D.O.A. (1950 film)

D.O.A. (1950 film)

theatrical poster
Directed by Rudolph Maté
Produced by Leo C. Popkin
Written by Russell Rouse
Clarence Greene
Starring Edmond O'Brien
Pamela Britton
Luther Adler
Music by Dimitri Tiomkin
Cinematography Ernest Laszlo
Editing by Arthur H. Nadel
Studio Cardinal Pictures
Distributed by United Artists
Release date(s) April 30, 1950 (US)
Running time 83 minutes
Country United States
Language English

D.O.A. (1950), a film noir drama film directed by Rudolph Maté, is considered a classic of the genre. The frantically paced plot revolves around a doomed man's quest to find out who has poisoned him – and why – before he dies.[1]

Leo C. Popkin produced the film for his short-lived Cardinal Pictures, but failed to renew the copyright in 1977, so that it has fallen into the public domain. The Internet Movie Database shows that 22 companies offer the VHS or DVD versions, and the Internet Archive (see below) offers an online version.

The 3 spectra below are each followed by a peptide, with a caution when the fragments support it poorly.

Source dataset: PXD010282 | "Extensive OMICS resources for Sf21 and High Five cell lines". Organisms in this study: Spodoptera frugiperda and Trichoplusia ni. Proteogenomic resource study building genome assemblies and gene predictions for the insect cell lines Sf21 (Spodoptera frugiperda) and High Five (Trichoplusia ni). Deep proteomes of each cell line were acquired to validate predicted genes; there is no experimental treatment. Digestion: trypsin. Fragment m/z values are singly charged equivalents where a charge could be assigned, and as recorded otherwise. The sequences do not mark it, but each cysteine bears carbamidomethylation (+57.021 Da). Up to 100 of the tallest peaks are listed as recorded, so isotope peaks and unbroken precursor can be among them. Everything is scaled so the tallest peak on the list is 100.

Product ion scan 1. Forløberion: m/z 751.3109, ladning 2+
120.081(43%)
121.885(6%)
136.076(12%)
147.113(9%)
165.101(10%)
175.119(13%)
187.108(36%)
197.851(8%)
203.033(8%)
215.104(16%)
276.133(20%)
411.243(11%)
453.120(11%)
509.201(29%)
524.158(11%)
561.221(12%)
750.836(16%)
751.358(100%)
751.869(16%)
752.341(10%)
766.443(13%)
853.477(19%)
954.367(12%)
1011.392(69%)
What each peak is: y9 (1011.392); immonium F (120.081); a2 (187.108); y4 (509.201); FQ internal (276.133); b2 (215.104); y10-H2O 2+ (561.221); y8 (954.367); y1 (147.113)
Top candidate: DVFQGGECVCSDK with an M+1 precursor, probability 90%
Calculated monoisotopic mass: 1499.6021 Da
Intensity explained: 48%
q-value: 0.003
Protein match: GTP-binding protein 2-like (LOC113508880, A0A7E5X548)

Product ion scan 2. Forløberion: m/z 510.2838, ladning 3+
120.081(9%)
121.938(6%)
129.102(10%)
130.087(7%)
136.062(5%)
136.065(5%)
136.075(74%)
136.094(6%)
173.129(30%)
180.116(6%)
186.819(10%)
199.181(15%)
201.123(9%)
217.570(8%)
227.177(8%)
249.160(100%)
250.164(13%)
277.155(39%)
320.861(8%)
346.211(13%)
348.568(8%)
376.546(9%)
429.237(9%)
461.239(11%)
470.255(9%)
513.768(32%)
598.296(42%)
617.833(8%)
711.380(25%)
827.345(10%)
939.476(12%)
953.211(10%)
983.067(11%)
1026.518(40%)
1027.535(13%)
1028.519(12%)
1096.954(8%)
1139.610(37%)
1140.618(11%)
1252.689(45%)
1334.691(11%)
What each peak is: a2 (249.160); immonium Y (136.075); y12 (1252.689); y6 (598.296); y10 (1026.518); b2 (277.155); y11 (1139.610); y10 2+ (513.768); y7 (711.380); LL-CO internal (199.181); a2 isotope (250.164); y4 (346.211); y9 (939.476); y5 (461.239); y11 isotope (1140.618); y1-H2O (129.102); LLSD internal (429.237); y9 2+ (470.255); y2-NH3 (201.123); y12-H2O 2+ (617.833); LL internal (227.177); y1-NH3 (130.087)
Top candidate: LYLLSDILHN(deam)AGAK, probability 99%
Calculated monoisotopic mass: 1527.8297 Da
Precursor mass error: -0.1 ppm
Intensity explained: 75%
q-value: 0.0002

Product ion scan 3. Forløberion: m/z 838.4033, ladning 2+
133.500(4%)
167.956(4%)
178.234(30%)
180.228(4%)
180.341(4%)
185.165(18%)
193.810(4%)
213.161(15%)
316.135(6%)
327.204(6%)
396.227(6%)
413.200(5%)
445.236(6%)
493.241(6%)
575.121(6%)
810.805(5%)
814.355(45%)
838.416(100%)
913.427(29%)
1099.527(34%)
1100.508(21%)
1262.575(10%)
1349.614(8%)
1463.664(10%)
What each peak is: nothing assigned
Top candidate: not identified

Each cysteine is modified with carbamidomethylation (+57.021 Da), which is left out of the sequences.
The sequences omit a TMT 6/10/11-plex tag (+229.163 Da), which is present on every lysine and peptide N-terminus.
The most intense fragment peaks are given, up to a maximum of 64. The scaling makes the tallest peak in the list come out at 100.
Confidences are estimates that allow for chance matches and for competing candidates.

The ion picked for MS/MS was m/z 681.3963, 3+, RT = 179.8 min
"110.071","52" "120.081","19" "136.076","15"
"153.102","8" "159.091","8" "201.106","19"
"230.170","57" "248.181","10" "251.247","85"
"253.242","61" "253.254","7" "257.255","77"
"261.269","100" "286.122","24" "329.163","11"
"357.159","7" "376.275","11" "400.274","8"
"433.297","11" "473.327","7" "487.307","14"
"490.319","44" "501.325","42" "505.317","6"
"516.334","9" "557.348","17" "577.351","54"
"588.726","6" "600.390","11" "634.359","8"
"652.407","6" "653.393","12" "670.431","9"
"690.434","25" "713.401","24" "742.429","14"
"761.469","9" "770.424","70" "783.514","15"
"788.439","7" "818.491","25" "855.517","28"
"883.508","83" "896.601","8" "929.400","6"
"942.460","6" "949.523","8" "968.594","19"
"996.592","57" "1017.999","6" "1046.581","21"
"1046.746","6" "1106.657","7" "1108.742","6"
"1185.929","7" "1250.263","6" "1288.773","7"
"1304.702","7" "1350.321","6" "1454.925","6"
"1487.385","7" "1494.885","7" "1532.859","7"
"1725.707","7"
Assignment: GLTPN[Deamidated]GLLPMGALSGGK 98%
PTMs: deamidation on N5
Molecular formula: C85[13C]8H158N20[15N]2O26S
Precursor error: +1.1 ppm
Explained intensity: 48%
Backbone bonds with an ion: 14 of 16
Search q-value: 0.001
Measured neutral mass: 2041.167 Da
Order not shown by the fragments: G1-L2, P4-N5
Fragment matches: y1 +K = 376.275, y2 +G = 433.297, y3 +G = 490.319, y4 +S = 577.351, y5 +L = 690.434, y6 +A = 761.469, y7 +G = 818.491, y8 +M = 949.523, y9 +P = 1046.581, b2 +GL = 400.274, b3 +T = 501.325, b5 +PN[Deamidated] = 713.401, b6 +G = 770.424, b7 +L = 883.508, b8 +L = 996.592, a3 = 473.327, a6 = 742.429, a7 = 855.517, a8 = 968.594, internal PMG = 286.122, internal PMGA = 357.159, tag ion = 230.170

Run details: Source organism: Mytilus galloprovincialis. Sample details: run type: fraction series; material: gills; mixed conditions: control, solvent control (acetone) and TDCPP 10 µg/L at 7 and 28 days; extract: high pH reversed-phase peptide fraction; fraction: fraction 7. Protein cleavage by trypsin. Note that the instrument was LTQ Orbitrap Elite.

The film begins with what a BBC reviewer called "perhaps one of cinema's most innovative opening sequences."[2] The scene is a long, behind-the-back tracking sequence featuring Frank Bigelow (Edmond O'Brien) walking through the hallway of a police station to report his own murder. Oddly, the police almost seem to have been expecting him and already know who he is.

Marla Rakubian threatens Bigelow when he comes to her for information

A flashback begins with Bigelow in his hometown of Banning, California where he is an accountant and notary public. He decides to take a one-week vacation in San Francisco, but this does not sit well with Paula (Britton), his confidential secretary and girlfriend, since he is not taking her along.